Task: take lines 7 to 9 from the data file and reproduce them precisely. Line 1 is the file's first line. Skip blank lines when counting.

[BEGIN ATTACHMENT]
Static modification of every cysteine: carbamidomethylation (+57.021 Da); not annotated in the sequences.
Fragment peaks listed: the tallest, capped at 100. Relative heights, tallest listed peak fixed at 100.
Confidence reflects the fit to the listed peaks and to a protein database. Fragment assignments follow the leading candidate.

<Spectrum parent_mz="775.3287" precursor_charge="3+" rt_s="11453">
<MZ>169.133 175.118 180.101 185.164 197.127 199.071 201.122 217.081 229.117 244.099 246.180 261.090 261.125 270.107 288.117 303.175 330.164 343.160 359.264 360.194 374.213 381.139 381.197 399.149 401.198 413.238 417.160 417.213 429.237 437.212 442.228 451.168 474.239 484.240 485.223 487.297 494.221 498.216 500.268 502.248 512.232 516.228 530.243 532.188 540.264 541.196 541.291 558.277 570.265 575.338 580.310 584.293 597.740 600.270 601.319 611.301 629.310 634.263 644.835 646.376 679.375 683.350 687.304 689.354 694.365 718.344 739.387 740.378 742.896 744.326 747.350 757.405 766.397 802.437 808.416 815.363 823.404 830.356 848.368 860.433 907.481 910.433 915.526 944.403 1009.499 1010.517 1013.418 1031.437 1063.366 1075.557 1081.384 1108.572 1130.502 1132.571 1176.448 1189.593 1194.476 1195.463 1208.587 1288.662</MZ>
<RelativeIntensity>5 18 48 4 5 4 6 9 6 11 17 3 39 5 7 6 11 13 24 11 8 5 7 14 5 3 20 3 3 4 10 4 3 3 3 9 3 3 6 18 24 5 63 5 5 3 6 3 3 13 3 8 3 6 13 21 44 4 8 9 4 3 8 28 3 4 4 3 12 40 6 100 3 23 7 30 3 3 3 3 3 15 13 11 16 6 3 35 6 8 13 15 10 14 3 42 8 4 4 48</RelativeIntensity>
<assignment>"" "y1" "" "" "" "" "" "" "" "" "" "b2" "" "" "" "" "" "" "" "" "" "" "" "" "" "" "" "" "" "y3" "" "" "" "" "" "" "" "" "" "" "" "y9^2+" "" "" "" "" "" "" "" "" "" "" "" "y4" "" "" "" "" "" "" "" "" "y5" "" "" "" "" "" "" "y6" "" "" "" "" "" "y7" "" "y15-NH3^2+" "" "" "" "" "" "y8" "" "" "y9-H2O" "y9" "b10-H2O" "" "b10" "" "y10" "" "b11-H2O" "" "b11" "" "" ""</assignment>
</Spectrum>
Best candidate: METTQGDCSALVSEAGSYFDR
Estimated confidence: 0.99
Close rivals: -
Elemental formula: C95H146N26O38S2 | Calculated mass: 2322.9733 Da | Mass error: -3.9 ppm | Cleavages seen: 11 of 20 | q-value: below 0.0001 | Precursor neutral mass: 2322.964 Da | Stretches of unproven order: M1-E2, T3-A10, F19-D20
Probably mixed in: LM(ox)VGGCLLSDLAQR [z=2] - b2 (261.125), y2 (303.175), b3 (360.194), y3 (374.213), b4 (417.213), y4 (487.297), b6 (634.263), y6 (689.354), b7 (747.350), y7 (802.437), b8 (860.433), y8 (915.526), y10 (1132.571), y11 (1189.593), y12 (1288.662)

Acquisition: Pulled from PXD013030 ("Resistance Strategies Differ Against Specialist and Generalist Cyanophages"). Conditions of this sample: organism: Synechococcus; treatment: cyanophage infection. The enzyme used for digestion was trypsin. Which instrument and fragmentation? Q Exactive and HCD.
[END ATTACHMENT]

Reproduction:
<assignment>"" "y1" "" "" "" "" "" "" "" "" "" "b2" "" "" "" "" "" "" "" "" "" "" "" "" "" "" "" "" "" "y3" "" "" "" "" "" "" "" "" "" "" "" "y9^2+" "" "" "" "" "" "" "" "" "" "" "" "y4" "" "" "" "" "" "" "" "" "y5" "" "" "" "" "" "" "y6" "" "" "" "" "" "y7" "" "y15-NH3^2+" "" "" "" "" "" "y8" "" "" "y9-H2O" "y9" "b10-H2O" "" "b10" "" "y10" "" "b11-H2O" "" "b11" "" "" ""</assignment>
</Spectrum>
Best candidate: METTQGDCSALVSEAGSYFDR